Only one small issue: Lynch doesn’t have the football.

With Mauro ‒ the backside force/contain defender on the play ‒ gambling on the handoff, Wilson makes him pay by taking off. Tight end Cooper Helfet (#84) blocks safety Tyrann Mathieu (#32) out of the play, providing Wilson with an enormous amount of running room ahead of him. The 40-yard run is partly negated due to a late (and questionable) holding penalty on wide receiver Jermaine Kearse (#15) enforced at the Arizona 9-yard line. Despite the infraction, the play exhibits the dilemma of the unblocked defender: should I stay or should I go?

The answer to that question ‒ one that New England perimeter defenders will be asking themselves over and over in the Super Bowl ‒ largely depends on the overall framework of the defense and individual assignments within a given play.

Spying Works

The Cardinals, for example, adjusted their above methods, employing a different strategy that paired an aggressive style with a well-laid scheme. With the Seahawks operating out of their familiar shotgun offset-back formation, Wilson runs the zone-read option, once again taking his cues from the unblocked Mauro:

Nearly identical to the play above, all the action flows toward the weak side of the formation while the unimpeded Mauro explodes into the backfield and brings down Lynch. Yes, we’ve seen this story before, but this time there’s a slight wrinkle in Arizona’s favor.

Again Wilson correctly reads Mauro and takes off with the football, trailing closely behind tight end Tony Moeaki (#88). But this time, he does not get too far. The Cardinals either assign safety Deone Bucannon (#36) as a spy designed to shadow Wilson or the rookie defender displays excellent recognition as he mirrors the QB’s escape from the pocket. Despite a great effort by Bucannon, the quick-footed Wilson eludes the safety as he cuts back upfield for four yards ‒ a far cry from his earlier 40-yard run.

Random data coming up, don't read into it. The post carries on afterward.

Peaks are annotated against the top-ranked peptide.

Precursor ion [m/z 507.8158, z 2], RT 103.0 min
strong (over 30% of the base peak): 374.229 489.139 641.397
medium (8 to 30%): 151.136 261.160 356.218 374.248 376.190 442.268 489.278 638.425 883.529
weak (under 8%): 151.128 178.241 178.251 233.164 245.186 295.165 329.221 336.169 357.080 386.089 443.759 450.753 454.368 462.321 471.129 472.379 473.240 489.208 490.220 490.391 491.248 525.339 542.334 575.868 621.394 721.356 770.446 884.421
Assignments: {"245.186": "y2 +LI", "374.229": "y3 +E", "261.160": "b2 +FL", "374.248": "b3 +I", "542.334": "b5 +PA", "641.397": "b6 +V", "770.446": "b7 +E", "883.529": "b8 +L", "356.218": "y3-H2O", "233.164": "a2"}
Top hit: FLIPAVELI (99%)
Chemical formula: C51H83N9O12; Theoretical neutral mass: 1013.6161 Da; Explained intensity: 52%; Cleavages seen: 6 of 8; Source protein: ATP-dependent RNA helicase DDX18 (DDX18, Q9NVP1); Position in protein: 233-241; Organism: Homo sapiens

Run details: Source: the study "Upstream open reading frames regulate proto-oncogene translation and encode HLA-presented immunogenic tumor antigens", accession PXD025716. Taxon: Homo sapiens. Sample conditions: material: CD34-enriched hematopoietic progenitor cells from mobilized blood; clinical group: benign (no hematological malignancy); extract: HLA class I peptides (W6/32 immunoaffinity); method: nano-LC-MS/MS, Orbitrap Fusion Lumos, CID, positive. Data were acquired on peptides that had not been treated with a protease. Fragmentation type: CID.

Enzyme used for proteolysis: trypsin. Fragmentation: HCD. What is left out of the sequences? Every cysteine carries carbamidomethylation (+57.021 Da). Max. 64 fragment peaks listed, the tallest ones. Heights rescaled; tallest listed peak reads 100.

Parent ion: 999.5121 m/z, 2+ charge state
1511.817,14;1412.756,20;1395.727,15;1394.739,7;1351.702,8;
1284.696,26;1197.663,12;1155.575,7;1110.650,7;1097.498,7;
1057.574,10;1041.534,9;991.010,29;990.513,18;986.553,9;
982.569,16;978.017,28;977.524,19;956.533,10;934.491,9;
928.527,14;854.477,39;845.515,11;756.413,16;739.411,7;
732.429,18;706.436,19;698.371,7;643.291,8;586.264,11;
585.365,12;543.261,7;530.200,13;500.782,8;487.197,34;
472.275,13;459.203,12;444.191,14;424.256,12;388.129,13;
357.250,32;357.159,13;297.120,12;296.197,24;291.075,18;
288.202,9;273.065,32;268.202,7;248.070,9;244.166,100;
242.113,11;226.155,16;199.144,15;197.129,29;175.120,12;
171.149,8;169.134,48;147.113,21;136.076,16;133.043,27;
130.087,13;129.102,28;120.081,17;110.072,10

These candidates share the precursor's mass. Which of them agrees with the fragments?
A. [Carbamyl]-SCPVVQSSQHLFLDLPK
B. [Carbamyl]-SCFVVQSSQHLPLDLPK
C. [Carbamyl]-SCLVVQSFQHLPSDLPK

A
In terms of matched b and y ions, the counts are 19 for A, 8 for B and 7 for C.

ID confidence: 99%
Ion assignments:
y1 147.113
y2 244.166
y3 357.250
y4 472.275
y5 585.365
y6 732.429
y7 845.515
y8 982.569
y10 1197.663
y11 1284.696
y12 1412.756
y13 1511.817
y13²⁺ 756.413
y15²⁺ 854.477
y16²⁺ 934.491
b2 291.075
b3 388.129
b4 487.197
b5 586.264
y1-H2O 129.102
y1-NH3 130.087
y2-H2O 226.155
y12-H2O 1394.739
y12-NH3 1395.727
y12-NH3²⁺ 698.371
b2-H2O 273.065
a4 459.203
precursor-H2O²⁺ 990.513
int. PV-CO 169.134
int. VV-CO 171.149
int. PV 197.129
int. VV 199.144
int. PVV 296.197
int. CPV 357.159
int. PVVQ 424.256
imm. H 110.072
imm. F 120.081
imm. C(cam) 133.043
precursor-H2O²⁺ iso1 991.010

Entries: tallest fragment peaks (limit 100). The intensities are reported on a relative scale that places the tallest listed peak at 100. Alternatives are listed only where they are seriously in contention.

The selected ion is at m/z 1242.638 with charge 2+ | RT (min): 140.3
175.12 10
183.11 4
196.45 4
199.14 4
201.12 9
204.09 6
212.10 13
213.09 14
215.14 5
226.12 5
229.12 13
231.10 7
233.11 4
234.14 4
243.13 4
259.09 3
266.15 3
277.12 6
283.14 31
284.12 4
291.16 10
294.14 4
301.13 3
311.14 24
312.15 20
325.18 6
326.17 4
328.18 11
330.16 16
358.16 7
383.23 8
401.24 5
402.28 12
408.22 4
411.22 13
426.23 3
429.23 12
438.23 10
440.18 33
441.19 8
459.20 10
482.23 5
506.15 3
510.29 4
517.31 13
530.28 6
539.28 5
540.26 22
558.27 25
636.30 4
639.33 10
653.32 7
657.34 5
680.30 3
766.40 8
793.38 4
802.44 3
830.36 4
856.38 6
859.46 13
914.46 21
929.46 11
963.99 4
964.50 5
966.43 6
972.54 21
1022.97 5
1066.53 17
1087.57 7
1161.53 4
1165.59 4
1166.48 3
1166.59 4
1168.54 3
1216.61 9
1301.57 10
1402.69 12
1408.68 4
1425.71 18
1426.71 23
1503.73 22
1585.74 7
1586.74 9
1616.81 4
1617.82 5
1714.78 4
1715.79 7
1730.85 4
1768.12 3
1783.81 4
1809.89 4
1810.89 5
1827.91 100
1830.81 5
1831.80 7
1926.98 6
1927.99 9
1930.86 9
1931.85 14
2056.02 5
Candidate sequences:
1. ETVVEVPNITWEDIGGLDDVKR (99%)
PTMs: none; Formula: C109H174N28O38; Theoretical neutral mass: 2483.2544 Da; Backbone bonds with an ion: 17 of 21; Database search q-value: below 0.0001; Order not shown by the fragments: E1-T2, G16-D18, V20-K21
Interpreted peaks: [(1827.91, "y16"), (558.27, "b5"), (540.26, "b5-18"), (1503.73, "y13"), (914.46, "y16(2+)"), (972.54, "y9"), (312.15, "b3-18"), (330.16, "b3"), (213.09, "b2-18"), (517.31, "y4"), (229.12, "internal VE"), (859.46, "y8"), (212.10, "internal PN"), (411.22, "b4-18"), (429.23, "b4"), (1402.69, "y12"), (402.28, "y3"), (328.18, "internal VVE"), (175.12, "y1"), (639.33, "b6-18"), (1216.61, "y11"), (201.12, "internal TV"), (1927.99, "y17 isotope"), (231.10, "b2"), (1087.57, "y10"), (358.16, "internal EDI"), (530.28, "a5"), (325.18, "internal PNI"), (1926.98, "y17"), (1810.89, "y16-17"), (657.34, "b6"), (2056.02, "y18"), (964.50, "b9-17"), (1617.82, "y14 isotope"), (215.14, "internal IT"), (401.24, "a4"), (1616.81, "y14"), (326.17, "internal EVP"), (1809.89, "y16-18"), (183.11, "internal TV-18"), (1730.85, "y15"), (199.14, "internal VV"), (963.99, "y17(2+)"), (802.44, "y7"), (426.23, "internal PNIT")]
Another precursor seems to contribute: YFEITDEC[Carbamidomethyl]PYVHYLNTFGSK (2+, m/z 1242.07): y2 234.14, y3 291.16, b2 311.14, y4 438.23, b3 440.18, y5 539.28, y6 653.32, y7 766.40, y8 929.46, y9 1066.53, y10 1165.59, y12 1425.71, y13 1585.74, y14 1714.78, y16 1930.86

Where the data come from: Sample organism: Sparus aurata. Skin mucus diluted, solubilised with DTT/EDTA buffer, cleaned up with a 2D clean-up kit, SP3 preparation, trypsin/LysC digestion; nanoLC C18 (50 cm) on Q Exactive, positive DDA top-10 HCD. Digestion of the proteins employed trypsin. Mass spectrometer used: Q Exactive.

Filling the Lanes

While it’s unclear if Bucannon’s positioning on the play was instinctive or pre-planned, this next defensive play by Arizona is executed to perfection. Working out of the shotgun with Lynch offset, Seattle attempts an outside zone-read option in which the blocking action flows in unison to the strong side of the formation as it would on a stretch play. Wilson again locates the backside edge defender in Mauro and keys off him:

 

Moments before the snap, the Cardinals shift their defensive front. Mauro slides from the inside shoulder of the offensive tackle (4i-techinque) to his outside shoulder (5-technique) while linebacker Larry Foote (#50) shifts from a stacked position to one on the line of scrimmage in a wide alignment. The late shift leaves two unblocked defenders, allowing each to target one of the two potential ball carriers on the play. With Foote pressuring wide from the edge, the QB hands off to Lynch, who appears to have his blocks lined up on the stretch run. But, as he’s done twice before, the unblocked Mauro penetrates into the backfield and drags down Lynch ‒ this time with the football in tow ‒ for a loss on the play.

A similar tactic to the one displayed by Foote and Mauro is the scrape-exchange, although it does not explicitly involve a late alignment shift by the defense. Rather, it’s when the backside force defender crashes down (instead of staying home) and the nearby linebacker scrapes over the top to replace the contain assignment. But like the play above, it leaves the middle of the front vulnerable, as blockers outnumber defenders – having a stout, space-eating defensive tackle like Vince Wilfork can help remove some of those concerns. However, the defensive call relies on the crashing defender to bring down the ball carrier or for the QB to misread the scraping linebacker and run right into him.

Be it installing a QB spy element or using late shifts and assignment exchanges in an attempt to confuse Wilson, expect the Patriots to use one, if not several, of these tactical strategies to combat the Seattle run game and the Seahawks zone-read option.

Follow Brian on Twitter @Brian_Filipiak.

Brian Filipiak knows about proper blocking technique, the basics of run defense, how to defeat an overload, and the point-of-attack.

All video and images courtesy the NFL and NFL Game Rewind.

2 thoughts on “Super Bowl XLIX Preview: The Seattle Run Game, Part 1

  1. Great article! One small error in your article though is that you mixed up the order of the Arizona videos – you have Wilson getting caught by the safety first, and going for the 40-yard gain second, when the article is written to show the defense gashed first, and doing a better job second. Easy fix!